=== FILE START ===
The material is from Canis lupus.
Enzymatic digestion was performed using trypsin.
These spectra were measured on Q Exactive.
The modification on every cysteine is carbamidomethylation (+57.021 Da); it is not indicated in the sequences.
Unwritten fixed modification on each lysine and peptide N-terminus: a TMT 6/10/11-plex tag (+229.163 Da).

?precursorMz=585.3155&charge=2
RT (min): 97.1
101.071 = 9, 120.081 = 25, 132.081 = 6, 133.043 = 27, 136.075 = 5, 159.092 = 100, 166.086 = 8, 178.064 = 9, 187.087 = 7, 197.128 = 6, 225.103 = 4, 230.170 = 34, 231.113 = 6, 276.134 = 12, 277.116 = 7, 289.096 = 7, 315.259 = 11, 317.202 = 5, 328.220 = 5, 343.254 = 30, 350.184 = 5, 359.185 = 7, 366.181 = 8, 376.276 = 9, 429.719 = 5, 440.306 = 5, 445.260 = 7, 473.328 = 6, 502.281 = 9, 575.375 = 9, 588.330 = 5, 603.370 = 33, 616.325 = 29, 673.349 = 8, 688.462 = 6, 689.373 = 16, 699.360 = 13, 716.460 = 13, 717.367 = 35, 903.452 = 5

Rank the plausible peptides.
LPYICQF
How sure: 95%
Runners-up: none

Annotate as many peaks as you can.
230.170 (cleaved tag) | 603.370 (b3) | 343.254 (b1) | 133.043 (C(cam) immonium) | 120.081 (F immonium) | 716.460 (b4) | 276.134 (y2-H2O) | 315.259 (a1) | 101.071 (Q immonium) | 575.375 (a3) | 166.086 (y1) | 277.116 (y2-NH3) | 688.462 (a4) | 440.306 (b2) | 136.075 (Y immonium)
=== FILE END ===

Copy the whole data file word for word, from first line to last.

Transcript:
The material is from Canis lupus.
Enzymatic digestion was performed using trypsin.
These spectra were measured on Q Exactive.
The modification on every cysteine is carbamidomethylation (+57.021 Da); it is not indicated in the sequences.
Unwritten fixed modification on each lysine and peptide N-terminus: a TMT 6/10/11-plex tag (+229.163 Da).

?precursorMz=585.3155&charge=2
RT (min): 97.1
101.071 = 9, 120.081 = 25, 132.081 = 6, 133.043 = 27, 136.075 = 5, 159.092 = 100, 166.086 = 8, 178.064 = 9, 187.087 = 7, 197.128 = 6, 225.103 = 4, 230.170 = 34, 231.113 = 6, 276.134 = 12, 277.116 = 7, 289.096 = 7, 315.259 = 11, 317.202 = 5, 328.220 = 5, 343.254 = 30, 350.184 = 5, 359.185 = 7, 366.181 = 8, 376.276 = 9, 429.719 = 5, 440.306 = 5, 445.260 = 7, 473.328 = 6, 502.281 = 9, 575.375 = 9, 588.330 = 5, 603.370 = 33, 616.325 = 29, 673.349 = 8, 688.462 = 6, 689.373 = 16, 699.360 = 13, 716.460 = 13, 717.367 = 35, 903.452 = 5

Rank the plausible peptides.
LPYICQF
How sure: 95%
Runners-up: none

Annotate as many peaks as you can.
230.170 (cleaved tag) | 603.370 (b3) | 343.254 (b1) | 133.043 (C(cam) immonium) | 120.081 (F immonium) | 716.460 (b4) | 276.134 (y2-H2O) | 315.259 (a1) | 101.071 (Q immonium) | 575.375 (a3) | 166.086 (y1) | 277.116 (y2-NH3) | 688.462 (a4) | 440.306 (b2) | 136.075 (Y immonium)